Lost In The Supermarket #81

On Voting, Tattoo Shops and Paper Street.
    'Choose or Lose', 'Vote or Die', "If you don't vote you have no right to complain" "This is the most important election in our lifetime"; by now you've heard these slogans and phrases enough times that they've etched a permanent scar onto your cerebellum. Their purpose is to inspire, guilt-trip, accuse or even scare you into believing that you are less than a citizen if you choose to not participate in the electoral process. To be certain there are life and death issues at stake this time around. Women's Reproductice Rights, Domestic Partnership Laws and Never-ending Warfare and Global Imperialism come to mind. I'm not here to encourage or discourage you from voting. By the time you read this, the election is long over anyway. Somewhere in the range of 50-60% of the voting age population will have abstained from voting, making this year's election one of the all-time percentage low voter turnouts. If anarchists make up one tenth of one percent of those who chose not to choose, we'd have a much larger movement than we've had in many decades.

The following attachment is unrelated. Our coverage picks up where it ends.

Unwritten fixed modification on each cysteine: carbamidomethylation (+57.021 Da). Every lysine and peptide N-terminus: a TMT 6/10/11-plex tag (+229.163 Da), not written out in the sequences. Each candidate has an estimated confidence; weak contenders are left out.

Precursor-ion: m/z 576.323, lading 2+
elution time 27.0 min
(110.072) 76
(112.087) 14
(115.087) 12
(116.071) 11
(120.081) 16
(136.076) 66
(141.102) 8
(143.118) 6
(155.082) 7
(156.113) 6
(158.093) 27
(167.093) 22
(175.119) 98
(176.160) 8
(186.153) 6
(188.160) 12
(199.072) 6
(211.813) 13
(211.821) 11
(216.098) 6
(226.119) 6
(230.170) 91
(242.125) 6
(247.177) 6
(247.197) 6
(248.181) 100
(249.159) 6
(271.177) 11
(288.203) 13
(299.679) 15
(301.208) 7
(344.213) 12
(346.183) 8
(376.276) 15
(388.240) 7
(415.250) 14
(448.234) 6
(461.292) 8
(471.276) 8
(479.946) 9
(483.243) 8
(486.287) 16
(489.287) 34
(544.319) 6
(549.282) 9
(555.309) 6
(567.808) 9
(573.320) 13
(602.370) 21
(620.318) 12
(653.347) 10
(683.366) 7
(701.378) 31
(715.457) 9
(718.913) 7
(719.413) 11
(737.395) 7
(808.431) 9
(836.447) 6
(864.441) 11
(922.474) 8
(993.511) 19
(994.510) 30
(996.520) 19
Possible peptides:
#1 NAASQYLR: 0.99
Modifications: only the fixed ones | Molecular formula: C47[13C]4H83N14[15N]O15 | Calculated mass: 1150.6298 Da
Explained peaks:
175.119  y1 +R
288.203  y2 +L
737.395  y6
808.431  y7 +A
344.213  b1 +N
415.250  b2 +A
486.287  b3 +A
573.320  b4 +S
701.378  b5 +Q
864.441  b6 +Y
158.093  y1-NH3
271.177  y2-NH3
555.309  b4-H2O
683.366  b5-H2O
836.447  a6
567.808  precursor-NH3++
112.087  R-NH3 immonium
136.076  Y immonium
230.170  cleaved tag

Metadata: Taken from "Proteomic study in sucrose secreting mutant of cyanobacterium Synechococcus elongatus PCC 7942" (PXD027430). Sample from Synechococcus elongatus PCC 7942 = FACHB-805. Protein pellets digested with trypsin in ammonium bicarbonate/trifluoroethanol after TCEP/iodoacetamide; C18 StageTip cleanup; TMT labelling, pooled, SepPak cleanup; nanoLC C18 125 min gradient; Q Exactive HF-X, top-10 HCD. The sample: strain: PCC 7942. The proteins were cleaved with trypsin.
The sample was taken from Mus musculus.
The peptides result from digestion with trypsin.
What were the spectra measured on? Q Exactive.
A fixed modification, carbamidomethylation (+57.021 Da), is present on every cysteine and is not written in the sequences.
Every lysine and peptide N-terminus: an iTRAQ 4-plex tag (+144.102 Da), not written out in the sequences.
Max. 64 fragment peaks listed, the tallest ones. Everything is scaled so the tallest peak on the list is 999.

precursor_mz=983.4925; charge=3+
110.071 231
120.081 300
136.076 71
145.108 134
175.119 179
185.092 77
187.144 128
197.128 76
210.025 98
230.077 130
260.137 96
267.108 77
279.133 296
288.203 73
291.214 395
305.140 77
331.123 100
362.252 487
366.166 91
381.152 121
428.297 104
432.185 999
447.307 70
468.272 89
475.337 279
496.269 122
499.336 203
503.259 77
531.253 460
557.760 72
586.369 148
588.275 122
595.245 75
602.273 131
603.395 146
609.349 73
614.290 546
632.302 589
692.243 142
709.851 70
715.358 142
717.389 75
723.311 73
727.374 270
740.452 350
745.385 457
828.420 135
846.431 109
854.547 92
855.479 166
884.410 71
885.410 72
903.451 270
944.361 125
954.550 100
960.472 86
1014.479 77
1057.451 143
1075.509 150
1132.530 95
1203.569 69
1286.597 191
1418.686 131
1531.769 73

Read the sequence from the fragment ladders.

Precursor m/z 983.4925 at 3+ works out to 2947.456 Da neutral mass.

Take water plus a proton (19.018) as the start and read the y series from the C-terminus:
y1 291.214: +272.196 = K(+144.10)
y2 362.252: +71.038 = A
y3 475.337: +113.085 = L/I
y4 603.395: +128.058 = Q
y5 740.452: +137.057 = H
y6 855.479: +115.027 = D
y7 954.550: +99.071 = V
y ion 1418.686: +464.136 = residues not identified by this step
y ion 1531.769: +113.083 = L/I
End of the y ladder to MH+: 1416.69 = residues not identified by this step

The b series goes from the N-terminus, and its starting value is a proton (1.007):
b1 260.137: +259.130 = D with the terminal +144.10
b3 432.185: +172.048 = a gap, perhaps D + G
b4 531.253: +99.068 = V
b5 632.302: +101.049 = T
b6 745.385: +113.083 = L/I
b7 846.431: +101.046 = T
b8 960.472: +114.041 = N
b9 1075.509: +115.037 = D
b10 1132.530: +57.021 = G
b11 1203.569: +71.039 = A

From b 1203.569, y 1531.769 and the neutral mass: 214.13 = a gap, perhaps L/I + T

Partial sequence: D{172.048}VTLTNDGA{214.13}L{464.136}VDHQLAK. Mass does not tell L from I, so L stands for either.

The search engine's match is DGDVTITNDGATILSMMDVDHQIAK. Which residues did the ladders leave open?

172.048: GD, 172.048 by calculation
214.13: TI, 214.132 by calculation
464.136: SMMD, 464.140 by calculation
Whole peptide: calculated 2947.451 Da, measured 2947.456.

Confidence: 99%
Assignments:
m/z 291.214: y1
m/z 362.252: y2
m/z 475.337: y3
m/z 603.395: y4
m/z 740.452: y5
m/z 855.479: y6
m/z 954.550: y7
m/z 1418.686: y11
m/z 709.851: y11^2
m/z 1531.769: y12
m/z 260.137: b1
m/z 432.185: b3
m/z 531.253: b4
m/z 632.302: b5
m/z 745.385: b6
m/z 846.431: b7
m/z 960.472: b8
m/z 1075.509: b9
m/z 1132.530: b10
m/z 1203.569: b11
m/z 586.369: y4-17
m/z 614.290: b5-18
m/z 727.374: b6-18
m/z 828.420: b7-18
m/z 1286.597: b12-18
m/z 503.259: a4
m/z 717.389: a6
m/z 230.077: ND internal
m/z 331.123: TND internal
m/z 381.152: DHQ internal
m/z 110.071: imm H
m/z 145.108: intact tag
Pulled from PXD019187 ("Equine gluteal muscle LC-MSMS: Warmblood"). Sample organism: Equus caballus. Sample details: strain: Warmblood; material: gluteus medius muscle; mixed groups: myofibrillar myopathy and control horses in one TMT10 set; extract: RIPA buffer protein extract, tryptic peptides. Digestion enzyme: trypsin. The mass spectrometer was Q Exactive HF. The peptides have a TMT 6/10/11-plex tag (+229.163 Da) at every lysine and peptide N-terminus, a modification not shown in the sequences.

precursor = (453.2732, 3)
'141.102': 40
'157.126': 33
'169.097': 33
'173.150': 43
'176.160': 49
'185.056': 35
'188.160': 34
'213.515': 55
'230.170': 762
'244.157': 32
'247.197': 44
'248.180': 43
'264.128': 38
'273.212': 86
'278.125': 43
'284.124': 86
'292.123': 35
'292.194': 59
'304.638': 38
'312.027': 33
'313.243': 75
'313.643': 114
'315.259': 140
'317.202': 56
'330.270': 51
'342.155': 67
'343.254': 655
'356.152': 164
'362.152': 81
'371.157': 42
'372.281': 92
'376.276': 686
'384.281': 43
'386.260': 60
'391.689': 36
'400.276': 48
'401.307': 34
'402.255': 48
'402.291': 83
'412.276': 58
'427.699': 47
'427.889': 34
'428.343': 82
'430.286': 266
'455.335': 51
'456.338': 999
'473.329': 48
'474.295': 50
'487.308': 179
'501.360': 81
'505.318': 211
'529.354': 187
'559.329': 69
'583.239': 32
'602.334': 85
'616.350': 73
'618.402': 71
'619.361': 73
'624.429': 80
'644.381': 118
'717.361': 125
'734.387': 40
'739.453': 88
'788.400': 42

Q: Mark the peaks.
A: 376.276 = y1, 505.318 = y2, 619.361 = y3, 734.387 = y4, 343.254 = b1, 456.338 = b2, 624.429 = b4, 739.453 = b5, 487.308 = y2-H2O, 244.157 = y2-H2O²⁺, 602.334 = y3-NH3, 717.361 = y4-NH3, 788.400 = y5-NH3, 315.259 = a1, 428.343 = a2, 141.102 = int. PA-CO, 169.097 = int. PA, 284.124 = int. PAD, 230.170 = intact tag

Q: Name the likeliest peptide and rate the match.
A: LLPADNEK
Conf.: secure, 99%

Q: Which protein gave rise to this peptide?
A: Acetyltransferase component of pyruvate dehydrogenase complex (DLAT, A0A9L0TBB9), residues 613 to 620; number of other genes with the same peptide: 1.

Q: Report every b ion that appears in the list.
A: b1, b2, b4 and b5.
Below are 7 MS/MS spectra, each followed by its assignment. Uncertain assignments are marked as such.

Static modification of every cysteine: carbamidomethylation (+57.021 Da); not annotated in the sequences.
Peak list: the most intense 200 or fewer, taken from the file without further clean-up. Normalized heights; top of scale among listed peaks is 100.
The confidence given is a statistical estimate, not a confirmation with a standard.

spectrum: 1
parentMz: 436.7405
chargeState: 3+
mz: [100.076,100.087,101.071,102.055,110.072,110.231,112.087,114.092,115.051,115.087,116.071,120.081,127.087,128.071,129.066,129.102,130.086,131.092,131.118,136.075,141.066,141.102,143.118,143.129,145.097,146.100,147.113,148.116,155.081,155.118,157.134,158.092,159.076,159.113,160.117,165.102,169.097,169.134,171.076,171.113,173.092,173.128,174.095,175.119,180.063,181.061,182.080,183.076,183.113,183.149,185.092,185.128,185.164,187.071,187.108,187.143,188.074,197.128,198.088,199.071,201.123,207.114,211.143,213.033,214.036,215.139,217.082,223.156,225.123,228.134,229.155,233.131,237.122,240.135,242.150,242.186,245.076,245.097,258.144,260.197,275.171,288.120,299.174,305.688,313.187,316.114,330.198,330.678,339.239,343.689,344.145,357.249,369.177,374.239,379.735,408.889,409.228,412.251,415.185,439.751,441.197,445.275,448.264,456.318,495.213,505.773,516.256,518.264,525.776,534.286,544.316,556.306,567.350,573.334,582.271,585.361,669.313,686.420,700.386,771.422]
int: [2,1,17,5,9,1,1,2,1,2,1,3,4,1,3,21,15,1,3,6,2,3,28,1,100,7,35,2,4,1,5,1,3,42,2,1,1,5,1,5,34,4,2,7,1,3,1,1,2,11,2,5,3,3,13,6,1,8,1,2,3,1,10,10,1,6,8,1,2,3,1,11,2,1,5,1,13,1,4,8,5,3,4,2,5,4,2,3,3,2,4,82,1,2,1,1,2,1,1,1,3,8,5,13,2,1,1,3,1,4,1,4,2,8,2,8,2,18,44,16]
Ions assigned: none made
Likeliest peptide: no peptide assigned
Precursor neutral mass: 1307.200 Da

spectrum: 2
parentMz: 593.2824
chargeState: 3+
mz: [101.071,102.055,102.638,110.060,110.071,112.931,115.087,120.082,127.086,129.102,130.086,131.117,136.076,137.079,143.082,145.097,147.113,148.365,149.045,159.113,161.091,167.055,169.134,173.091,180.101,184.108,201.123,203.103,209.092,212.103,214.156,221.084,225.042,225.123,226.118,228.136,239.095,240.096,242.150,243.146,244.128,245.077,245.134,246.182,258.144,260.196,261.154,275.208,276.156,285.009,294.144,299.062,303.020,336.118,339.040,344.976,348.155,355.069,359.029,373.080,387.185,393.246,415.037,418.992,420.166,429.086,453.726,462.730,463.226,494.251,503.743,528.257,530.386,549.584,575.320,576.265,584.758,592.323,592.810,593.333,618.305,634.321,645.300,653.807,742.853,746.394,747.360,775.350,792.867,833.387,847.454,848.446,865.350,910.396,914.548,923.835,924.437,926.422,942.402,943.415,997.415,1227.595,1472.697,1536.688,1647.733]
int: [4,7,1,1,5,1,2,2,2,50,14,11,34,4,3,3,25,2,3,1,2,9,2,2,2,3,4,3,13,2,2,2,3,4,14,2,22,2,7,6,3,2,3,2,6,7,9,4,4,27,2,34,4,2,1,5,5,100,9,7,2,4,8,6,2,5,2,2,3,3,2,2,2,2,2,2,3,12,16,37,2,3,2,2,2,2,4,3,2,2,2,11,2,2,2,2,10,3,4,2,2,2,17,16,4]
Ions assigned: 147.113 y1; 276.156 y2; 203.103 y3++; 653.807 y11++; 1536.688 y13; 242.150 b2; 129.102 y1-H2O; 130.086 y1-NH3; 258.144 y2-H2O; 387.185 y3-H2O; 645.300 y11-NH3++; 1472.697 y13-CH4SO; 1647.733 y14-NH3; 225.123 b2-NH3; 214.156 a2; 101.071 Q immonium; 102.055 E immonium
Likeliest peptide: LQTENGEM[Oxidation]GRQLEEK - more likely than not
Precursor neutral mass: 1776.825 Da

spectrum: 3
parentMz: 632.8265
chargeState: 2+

Is it realistic to believe that upwards of sixty percent of the population didn't vote because they are apathetic? Because they are ignorant and uniformed? Because they're not extremely concerned with the direction this country is going? To the contrary I believe people are staying home from the polls in record numbers has much more to do with disempowerment and feelings of unaccountability. To be certain folks are more informed, knowledgeable and involved in the political process now than ever before. The political process being ten times more complex and personal than the notion that pulling a lever every four years being the most important contribution you can make to shaping the future of your family, your friends or the community you live in. If that were true than we would indeed be in a sad state of affairs.